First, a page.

How to Cut Corn off the Cob
While you can use either fresh or frozen corn for this recipe, I highly recommend fresh sweet corn when it’s available. The flavor is unbeatable, and generally the price is too, especially during peak season!
Slicing corn kernels from the cob may seem daunting, but you only need 2 simple tools – a bundt pan and a chef’s knife.
Position the thinner end of the corn upright in the center of the bundt pan – this will provide stability while you slice. Hold the other end of the cob with your non-dominant hand, then slice kernels from the cob using a sharp chef’s knife (dull knives will slip!) with your dominant hand. The bundt pan will neatly catch the kernels once they’re sliced off.
How to Make Sautéed Skillet Corn
Enjoy skillet corn on its own, as a super simple side, or use in other dishes to add tons of sweet, buttery flavor. Shuck and strip fresh corn cobs before sautéing the kernels – this allows them to cook evenly so they’re golden and tender all over!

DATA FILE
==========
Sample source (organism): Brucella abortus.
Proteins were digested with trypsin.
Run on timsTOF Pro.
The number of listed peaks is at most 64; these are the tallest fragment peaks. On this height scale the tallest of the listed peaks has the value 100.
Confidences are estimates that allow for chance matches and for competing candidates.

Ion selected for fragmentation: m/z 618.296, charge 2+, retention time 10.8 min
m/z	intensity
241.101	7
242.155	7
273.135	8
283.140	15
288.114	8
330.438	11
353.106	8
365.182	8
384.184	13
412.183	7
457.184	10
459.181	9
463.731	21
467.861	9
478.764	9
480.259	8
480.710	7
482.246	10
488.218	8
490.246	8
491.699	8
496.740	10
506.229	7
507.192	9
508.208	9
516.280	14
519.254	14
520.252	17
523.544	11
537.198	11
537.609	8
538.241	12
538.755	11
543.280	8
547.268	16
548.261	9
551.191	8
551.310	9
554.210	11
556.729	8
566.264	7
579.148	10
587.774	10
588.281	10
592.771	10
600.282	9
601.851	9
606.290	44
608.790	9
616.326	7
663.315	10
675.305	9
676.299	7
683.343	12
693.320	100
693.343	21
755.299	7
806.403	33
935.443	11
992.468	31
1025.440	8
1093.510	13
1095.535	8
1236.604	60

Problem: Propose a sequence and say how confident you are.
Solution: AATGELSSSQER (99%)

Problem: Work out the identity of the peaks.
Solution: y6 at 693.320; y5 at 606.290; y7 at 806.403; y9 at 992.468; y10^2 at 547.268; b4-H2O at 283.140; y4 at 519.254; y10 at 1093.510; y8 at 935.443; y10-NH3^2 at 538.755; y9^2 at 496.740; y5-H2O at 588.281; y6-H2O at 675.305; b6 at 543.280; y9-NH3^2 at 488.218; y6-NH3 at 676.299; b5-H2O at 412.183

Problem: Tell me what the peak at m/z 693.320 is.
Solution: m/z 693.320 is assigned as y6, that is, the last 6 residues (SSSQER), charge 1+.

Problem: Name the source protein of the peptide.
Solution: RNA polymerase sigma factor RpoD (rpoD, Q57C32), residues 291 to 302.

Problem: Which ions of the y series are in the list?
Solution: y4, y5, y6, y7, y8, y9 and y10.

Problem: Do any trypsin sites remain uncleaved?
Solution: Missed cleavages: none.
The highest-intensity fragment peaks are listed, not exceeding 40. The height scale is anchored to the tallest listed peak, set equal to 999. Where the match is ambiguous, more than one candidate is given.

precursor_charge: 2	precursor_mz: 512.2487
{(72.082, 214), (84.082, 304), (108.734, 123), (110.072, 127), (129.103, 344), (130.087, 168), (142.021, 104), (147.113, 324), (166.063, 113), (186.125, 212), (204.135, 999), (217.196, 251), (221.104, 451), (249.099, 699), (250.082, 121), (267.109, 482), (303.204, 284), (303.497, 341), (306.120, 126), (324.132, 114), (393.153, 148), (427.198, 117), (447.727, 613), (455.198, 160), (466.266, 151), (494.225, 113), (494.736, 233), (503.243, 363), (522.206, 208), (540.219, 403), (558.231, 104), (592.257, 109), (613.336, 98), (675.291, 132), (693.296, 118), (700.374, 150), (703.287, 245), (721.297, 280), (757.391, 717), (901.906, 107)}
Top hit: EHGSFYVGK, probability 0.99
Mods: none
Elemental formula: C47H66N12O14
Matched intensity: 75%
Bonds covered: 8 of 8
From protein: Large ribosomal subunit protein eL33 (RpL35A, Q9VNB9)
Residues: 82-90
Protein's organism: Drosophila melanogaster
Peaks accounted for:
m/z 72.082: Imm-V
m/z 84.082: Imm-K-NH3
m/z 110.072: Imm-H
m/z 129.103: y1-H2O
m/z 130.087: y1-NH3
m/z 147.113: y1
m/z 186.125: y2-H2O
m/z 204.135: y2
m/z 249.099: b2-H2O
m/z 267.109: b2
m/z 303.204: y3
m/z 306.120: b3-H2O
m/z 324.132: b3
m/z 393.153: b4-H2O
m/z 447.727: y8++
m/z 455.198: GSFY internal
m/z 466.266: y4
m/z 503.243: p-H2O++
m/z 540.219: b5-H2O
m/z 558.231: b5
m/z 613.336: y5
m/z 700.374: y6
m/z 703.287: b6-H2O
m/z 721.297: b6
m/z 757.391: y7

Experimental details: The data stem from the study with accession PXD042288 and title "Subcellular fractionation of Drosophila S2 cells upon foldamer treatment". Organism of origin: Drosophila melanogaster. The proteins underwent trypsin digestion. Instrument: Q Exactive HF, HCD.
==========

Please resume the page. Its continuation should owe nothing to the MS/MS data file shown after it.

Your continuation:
- Slice the corn kernels from the cobs.
- Melt butter and olive oil in a large 12″ skillet over medium high heat until the butter melts and foams.
- Add the corn plus a pinch of salt, then toss to coat the corn in the fat. Saute 4 minutes, undisturbed.
- Toss the corn – the kernels should be browning in spots – then saute another 4 minutes undisturbed.
- Taste for texture – if the kernels are still undercooked, saute undisturbed for another 2-3 minutes, until charred and tender.
- Season with salt, pepper, and fresh basil, and serve right away. Enjoy!
- Fresh corn on the cob doesn’t stay fresh for long! Ideally, you’ll want to purchase corn within a day or two of using it.
- You can saute frozen corn, but don’t use canned corn for this recipe – there’s far too much water for it to cook properly. See below for instructions on using frozen corn.
- Hold the seasoning – for now! Do not fully season skillet corn until it has finished cooking. You only need a pinch of salt for cooking.
Can I Use Frozen Corn?